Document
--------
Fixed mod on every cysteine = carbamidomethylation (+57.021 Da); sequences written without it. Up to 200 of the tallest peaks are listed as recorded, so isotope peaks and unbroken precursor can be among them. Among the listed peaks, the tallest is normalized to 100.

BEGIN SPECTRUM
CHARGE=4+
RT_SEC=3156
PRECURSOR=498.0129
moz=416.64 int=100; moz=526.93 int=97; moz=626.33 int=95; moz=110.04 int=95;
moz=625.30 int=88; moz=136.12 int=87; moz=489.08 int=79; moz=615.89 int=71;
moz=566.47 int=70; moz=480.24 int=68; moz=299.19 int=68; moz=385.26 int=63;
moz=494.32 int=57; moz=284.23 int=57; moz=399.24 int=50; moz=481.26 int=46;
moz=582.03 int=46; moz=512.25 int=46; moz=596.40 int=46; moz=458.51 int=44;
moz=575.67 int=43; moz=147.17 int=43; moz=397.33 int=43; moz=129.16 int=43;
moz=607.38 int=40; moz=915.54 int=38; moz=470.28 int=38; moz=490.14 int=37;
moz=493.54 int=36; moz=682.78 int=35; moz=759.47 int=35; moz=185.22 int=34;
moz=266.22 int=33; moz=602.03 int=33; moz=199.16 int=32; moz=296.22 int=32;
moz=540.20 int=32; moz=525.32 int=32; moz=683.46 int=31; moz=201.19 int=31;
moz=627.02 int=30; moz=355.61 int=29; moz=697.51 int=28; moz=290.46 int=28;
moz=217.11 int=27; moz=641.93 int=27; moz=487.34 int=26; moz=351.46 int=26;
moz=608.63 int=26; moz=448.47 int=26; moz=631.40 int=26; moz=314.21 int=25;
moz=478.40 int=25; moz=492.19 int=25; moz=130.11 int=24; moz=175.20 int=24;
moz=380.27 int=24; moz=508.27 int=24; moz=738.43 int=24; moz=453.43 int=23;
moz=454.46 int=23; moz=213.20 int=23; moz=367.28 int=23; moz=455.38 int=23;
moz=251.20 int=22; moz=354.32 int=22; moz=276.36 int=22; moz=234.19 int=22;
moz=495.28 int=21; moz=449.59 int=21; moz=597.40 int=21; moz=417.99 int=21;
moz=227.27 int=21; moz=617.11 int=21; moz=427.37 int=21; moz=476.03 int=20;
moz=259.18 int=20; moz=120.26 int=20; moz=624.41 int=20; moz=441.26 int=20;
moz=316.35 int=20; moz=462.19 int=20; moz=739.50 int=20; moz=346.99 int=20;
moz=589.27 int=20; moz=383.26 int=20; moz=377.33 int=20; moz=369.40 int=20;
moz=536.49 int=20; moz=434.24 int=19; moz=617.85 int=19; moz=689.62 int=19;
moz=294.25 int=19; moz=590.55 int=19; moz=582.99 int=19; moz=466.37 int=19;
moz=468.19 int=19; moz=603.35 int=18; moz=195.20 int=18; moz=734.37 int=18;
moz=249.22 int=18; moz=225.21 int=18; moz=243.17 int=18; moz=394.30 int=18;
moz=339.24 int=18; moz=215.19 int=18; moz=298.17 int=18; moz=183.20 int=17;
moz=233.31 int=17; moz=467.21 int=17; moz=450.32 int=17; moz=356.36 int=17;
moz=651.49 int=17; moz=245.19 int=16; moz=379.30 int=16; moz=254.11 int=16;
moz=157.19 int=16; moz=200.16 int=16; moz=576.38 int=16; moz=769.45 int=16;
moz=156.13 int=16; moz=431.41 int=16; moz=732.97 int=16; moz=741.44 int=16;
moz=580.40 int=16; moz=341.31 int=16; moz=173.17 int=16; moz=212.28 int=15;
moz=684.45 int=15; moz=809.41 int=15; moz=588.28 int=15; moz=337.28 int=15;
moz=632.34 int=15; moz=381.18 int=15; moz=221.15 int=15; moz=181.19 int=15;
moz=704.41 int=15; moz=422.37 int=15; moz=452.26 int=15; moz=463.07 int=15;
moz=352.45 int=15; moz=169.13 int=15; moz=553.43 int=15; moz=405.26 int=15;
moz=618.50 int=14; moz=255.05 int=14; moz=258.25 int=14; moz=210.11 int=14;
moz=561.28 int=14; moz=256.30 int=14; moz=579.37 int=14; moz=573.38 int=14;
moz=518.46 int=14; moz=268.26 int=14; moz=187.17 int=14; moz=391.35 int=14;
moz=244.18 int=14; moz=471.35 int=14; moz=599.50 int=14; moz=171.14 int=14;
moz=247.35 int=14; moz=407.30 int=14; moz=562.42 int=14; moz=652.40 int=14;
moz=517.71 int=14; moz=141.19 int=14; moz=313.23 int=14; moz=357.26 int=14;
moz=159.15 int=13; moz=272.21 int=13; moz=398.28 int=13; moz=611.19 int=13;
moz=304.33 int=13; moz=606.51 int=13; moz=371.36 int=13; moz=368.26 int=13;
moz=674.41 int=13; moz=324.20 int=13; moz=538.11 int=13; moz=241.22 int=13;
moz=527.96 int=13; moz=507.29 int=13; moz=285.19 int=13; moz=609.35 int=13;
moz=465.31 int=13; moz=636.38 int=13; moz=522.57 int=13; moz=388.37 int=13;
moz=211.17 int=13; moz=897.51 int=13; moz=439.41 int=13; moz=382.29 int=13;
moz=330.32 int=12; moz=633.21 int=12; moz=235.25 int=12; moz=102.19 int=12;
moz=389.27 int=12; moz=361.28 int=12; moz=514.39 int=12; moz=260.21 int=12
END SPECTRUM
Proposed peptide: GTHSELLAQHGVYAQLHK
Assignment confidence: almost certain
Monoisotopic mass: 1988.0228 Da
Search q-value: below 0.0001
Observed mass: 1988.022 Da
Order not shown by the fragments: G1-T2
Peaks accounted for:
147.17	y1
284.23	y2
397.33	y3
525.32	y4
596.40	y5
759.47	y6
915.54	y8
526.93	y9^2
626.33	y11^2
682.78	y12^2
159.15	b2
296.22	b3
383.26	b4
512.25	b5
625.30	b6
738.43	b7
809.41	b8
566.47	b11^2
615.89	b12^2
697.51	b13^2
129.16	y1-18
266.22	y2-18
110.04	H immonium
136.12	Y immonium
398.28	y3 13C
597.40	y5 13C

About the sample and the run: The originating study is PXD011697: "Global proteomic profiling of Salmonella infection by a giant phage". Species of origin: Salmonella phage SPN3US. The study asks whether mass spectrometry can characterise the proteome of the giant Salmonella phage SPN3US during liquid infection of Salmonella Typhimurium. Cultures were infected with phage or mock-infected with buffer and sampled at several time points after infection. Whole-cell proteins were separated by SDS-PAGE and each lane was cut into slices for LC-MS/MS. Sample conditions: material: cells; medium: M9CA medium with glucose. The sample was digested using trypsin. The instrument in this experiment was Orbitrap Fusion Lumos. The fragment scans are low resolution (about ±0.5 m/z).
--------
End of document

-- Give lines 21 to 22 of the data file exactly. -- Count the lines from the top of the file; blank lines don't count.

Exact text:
moz=454.46 int=23; moz=213.20 int=23; moz=367.28 int=23; moz=455.38 int=23;
moz=251.20 int=22; moz=354.32 int=22; moz=276.36 int=22; moz=234.19 int=22;